Tokyo Tarareba Girls & the Fear of Feeling Unwanted

Just a couple weeks ago, I talked about how much I had been enjoying the Wotakoi manga, and how I yearned for more josei manga that centered around the relatable struggles of women’s everyday lives. I had forgotten that the print edition of Akiko Higashimura’s Tokyo Tarareba Girls would be coming out so soon, and it is another shining example of exactly what I’ve been looking for.

I want to preface the meat of my review by saying that I am very different from the story’s protagonist, Rinko. I am 28 years old, happily married, and while I’m still trying to figure out my career, I am at least heading in a direction that feels fruitful. And even if all that weren’t the case, I very strongly do not ascribe to societal ideas about appropriate ages to marry, have children, etc. But a lot of women do, and that external pressure can be suffocating.

Rinko, at 33, is an established screenwriter for various webseries dramas. She is not only unmarried, but has also not really been dating for quite some time. Our story starts with her 33rd birthday and the announcement that Tokyo will be hosting the 2020 Olympics. Suddenly, she feels that she doesn’t want to remain unwed once the Olympics start, so she’s given herself a deadline to find a husband.

The only problem is, she’s not working particularly hard to meet anyone new! She hopes that a man she works with who had shown interest in her ten years previously might be interested again, but he has moved on to her much younger, pink-haired coworker, leaving Rinko feeling old and unwanted. At the pub she and her friends frequent, they encounter a rude young man who tells them plainly that they’re wasting time getting drunk, and that their activities are less like a “girls’ night,” and more like an “old maids’ gossip circle.” He is the one who first calls them “”what-if” women, and while he’s extraordinarily rude, something about his words rings true for Rinko. When he shows up to audition for one of her dramas and complains about the script, she loses her position on that series and begins to truly feel that she is unwanted.

And this, for me, is what Tokyo Tarereba Girls is about: the fear of being unwanted once you are no longer young, pretty, and willing to please. There is an insidious idea that women are no longer interesting once they become — pardon my language — unfuckable. In fact, Rinko loses her position to a younger woman who she discovers is sleeping with the producer, causing Rinko to spiral into a deep depression. At the close of the first volume, the rude young model/actor, Key, offers her a way to get ahead.

Tokyo Tarereba Girls has been available in English digitally through Kodansha for some time now, so I’ve seen a fair amount of single panels or discussions of its message and meaning (without completely spoiling myself, of course). It is my feeling that the story will go on to redefine Rinko’s position that she needs to be married to one where she learns to focus on herself and her goals, without buckling to outside pressure. At least, that’s what I hope!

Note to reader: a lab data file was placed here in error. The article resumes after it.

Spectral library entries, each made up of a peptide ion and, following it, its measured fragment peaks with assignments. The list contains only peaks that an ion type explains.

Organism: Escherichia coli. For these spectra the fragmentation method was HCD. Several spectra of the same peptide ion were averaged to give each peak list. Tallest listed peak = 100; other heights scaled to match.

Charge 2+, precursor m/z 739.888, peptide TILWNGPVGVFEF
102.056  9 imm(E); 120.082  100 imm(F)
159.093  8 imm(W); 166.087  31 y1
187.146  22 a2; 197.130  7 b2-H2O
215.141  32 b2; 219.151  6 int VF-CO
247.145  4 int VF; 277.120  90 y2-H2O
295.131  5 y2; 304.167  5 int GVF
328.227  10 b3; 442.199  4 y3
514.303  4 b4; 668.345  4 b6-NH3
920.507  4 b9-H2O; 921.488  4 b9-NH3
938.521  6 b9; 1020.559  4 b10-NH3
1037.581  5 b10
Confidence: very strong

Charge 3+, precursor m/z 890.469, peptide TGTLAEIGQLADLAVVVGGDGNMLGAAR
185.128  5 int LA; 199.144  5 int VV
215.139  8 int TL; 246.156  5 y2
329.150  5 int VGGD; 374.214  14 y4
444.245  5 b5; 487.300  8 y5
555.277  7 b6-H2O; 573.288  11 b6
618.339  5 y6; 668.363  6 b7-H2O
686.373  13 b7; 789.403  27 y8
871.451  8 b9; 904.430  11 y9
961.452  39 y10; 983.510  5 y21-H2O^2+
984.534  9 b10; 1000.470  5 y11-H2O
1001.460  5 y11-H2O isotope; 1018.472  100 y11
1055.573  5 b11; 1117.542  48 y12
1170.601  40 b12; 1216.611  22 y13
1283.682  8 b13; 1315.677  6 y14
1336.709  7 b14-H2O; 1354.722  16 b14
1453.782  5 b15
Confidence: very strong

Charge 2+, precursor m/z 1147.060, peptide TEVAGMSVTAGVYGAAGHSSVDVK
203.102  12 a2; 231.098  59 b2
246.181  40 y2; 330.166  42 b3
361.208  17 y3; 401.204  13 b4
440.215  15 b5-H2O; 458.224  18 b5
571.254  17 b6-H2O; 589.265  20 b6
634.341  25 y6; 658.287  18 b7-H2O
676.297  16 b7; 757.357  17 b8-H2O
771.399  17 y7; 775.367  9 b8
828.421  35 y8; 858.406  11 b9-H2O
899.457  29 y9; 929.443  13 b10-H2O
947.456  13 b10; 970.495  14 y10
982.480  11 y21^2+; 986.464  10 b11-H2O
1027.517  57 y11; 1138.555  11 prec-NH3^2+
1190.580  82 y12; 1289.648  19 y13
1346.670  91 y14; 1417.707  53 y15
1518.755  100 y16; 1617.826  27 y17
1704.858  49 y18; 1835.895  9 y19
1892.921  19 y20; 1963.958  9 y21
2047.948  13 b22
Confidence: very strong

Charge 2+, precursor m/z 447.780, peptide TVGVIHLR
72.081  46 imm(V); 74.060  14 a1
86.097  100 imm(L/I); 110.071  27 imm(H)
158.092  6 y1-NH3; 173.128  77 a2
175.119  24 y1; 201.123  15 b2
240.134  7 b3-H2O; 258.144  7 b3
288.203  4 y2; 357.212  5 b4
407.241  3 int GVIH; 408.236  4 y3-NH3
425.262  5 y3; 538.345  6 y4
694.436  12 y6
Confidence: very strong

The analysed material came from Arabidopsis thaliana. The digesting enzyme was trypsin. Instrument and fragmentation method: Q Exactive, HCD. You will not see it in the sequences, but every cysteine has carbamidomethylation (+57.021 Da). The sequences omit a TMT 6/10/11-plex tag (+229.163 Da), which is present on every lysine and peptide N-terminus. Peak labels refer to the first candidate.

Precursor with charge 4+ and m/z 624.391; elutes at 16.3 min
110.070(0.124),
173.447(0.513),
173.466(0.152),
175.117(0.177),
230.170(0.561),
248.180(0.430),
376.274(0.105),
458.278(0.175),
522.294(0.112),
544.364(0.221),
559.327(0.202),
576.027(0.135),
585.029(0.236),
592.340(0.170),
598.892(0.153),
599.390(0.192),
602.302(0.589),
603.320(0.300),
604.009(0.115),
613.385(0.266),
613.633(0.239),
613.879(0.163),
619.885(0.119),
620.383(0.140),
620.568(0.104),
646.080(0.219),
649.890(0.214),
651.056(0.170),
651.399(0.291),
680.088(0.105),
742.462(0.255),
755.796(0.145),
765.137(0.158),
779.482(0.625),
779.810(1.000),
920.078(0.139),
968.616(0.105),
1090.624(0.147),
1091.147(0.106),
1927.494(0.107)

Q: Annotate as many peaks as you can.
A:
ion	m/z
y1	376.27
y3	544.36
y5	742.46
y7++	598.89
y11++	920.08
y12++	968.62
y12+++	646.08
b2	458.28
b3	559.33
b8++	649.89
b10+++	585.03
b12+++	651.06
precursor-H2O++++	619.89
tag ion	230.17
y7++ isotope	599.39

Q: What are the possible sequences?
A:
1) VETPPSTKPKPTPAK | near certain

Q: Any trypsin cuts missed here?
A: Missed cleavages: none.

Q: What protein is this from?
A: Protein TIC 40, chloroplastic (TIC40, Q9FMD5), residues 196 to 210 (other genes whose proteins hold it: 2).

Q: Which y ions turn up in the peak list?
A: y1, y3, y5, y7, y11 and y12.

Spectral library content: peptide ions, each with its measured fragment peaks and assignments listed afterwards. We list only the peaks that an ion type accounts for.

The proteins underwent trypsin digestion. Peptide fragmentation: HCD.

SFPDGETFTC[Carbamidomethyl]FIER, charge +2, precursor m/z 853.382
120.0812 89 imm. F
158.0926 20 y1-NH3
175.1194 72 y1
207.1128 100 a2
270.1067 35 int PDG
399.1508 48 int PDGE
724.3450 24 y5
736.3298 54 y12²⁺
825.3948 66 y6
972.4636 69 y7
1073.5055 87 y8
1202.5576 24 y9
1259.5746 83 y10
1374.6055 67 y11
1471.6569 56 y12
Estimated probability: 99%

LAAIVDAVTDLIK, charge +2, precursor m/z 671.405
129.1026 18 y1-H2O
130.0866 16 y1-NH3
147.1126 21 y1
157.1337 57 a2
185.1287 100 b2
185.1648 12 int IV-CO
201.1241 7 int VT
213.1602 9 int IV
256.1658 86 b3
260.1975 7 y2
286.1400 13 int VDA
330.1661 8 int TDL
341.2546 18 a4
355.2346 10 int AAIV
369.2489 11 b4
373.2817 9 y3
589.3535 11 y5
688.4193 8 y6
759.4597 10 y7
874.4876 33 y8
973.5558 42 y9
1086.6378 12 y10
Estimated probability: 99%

In many ways, Tokyo Tarereba Girls isn’t a happy story. So many women (and I’m sure folks of other genders, as well) feel adrift in a sea of societal expectation. There are so many thinkpieces out there on millennials “choosing” not to buy houses or have children; even if you have no interest in bending to the whims of society, it’s hard to avoid acknowledging that you don’t tick off certain boxes. And yet, Higashimura delivers this anxiety wrapped in the sense of humor that set Princess Jellyfish apart before; there is no attempt to show Rinko and her friends as beautiful paragons of virtue who are underserving of their fate. They are all normal women, with normal lives and normal stresses. They are crass and selfish, women who we might not want to be, but who we recognize in ourselves and in our friends and family.

It is tempting to claim that women like Rinko, who obsess over age, desirability, and the perceived expectations of others, are silly and shallow. Indeed, it is not uncommon to see this kind of criticism even coming from other women. So it was rather refreshing to see, at the back of this first volume, Higashimura’s own beliefs about marriage — essentially, that she fell into it by accident and that she doesn’t put too much weight on its merits. She has pushed back against her friends for their own fears, encouraging them to eschew their anxieties and just live their lives…but then she has also crafted this story highlighting those very real anxieties. She cannot relate to her friends in real life, but she can understand the concerns they have enough to show readers their value.

Since manga began legal English-language circulation, there have always been stories centered around adult men and their struggles and fantasies. It is gratifying to know that the girls and women who facilitated the huge manga boom of the late 90s and early aughts now have manga that have grown up with them, with protagonists their age who also may feel adrift, alone, and unwanted as they age and change. I believe that the manga market is ready for more josei and has been for a while now.

Because I’m terrible at keeping up with digital releases, I’m looking very forward to continuing Tokyo Tarareba Girls as it comes out in print. I know that she’s been acknowledged extensively in Japan, but I really hope to see Akiko Higashimura recognized for her genius in the North American market. To that end, I encourage everyone to try her work, whether it be this or Princess Jellyfish. She captures the struggle of being a woman from so many different perspectives and with such sensitivity, without sacrificing either wit or drama. She truly is a spectacular creator.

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